I’ve mentioned a few times before in these PotF2 reviews that my cousin Patrick and I sort of had this shared collection of these figures.  As such, there are a number of figures I never personally owned, which I still have some memories of.  He had a Tarkin, which was sadly lost on the beach on one of our family vacations.  That stuck with me for a while, and I never did get around to finding my own.  I got this one during a sidewalk sale at Lost In Time Toys over the summer.  Tarkin’s a decent figure.  Sure, there have been better versions of the character over the years, but for his first go, this one’s pretty darn good.

#1824: Superman – Quick Change

SUPERMAN — QUICK CHANGE

SUPERMAN: THE ANIMATED SERIES (KENNER)

“Danger arises in an instant – just the amount of time Clark Kent needs to transform himself into Superman, the Man of Steel.”

Following up on the success of Batman: The Animated Series, the creative team moved onto DC’s next big offering, Superman.  Superman: The Animated Series wasn’t quite the smash success its predecessor was, but it’s remained my personal favorite of the bunch.  Sadly, it wasn’t quite as well treated by merchandising.  It got its own line of figures from Kenner, mostly made up of variants of the main character.  I’m looking at one of those today!

THE FIGURE ITSELF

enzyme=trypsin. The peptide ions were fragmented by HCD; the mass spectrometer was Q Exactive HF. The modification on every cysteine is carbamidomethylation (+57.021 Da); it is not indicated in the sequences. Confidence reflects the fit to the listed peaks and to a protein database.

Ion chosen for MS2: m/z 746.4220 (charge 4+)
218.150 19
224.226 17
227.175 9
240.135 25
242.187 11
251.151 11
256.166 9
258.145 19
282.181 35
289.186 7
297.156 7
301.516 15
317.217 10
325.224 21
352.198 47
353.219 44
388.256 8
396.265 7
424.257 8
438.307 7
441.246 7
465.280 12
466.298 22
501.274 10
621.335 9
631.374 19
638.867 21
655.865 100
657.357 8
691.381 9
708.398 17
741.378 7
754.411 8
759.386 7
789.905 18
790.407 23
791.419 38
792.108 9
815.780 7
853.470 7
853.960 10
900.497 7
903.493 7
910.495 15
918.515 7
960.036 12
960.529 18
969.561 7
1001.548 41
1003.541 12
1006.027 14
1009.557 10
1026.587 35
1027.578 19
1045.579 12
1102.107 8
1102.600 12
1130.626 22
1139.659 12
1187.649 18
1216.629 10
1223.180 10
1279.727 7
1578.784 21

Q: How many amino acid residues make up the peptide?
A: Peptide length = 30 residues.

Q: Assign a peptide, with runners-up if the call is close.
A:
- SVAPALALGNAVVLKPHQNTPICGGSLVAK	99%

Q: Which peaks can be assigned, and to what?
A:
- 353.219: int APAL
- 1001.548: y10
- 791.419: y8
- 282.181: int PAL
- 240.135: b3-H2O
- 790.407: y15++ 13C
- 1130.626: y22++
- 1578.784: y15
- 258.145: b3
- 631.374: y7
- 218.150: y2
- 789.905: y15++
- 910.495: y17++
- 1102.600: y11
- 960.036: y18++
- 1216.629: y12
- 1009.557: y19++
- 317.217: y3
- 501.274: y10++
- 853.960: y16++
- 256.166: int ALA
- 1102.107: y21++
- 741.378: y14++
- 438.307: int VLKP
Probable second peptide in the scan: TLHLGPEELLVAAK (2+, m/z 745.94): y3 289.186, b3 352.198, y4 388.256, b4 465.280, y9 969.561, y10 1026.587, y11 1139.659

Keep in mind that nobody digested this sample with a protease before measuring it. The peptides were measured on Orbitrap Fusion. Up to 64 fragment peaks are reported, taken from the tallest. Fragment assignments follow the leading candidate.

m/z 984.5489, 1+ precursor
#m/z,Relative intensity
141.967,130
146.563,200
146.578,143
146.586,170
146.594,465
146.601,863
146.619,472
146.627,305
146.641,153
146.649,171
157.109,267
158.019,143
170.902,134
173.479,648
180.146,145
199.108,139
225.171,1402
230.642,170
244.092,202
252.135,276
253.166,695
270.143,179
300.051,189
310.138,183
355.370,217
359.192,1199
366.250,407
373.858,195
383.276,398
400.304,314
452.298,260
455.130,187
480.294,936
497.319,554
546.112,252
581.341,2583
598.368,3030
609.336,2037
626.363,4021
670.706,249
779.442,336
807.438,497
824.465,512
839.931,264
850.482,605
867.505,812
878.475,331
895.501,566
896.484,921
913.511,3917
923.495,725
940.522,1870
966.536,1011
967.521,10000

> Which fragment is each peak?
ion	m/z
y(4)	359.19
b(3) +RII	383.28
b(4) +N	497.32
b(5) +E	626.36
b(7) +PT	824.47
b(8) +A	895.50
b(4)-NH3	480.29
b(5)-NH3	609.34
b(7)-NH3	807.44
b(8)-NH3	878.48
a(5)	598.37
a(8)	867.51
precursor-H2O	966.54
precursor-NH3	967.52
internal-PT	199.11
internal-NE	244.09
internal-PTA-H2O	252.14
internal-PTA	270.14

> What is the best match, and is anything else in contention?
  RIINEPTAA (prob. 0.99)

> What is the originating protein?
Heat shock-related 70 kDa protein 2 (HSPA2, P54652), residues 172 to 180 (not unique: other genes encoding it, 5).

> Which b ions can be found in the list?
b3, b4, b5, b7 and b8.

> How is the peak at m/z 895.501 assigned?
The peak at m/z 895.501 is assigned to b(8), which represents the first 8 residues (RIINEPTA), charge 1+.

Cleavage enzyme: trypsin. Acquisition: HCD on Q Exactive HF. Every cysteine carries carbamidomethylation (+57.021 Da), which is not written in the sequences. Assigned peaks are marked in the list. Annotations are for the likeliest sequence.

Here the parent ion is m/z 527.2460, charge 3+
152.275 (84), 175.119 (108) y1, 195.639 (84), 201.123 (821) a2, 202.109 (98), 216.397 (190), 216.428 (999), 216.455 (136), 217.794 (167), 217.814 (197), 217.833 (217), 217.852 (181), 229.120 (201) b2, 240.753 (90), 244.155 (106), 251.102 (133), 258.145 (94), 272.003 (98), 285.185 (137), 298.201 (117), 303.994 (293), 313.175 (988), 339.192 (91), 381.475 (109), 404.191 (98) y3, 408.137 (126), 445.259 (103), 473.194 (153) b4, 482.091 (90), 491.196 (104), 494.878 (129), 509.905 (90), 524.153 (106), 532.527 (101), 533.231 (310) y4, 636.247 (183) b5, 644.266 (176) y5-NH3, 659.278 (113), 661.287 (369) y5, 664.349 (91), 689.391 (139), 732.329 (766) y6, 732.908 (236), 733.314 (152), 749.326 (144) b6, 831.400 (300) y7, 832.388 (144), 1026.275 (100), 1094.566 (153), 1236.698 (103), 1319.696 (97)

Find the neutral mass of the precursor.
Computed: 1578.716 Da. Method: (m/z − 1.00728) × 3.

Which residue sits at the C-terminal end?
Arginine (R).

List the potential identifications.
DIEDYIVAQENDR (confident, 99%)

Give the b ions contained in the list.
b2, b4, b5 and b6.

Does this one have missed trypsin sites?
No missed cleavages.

Quick Change Superman was one of the handful of Superman variants from the first series of Superman: The Animated Series from Kenner.  He’s the second of two Superman variants in this first series that could pass for a standard Superman…in one configuration, at least.  The figure stands 5 inches tall and has 5 points of articulation.  The mechanism that allows his “quick change” feature means he has no neck articulation, but he still has the waist movement, which puts him ahead of most figures of the same stylings.  The basic figure is actually rather similar to the Capture Net Superman.  The posing of his hands is swapped, and the cape is cloth, rather than plastic, but otherwise he’s the same basic set-up, with the same strengths and weaknesses as that figure.  As a whole, a pretty decent offering.  The paint also matches pretty closely with the Capture Net offering, but my QC Superman is from later in the run than my CN, so he’s actually got eyes this time, which certainly looks far better.  Of course, mine’s also taken a bit more of a beating, so I guess it’s kind of a wash.  To facilitate his quick change feature, he’s got four clip-on pieces: a head/torso combo, one for each of his legs, and a backpack piece that clips onto the torso.  The overall end appearance is of Clark Kent, with a polo shirt, khakis, and a back-pack.  Definitely a different look than we usually see for Clark.  Maybe he’s gone hiking or something?  It’s certainly better than most attempts at Bruce Wayne.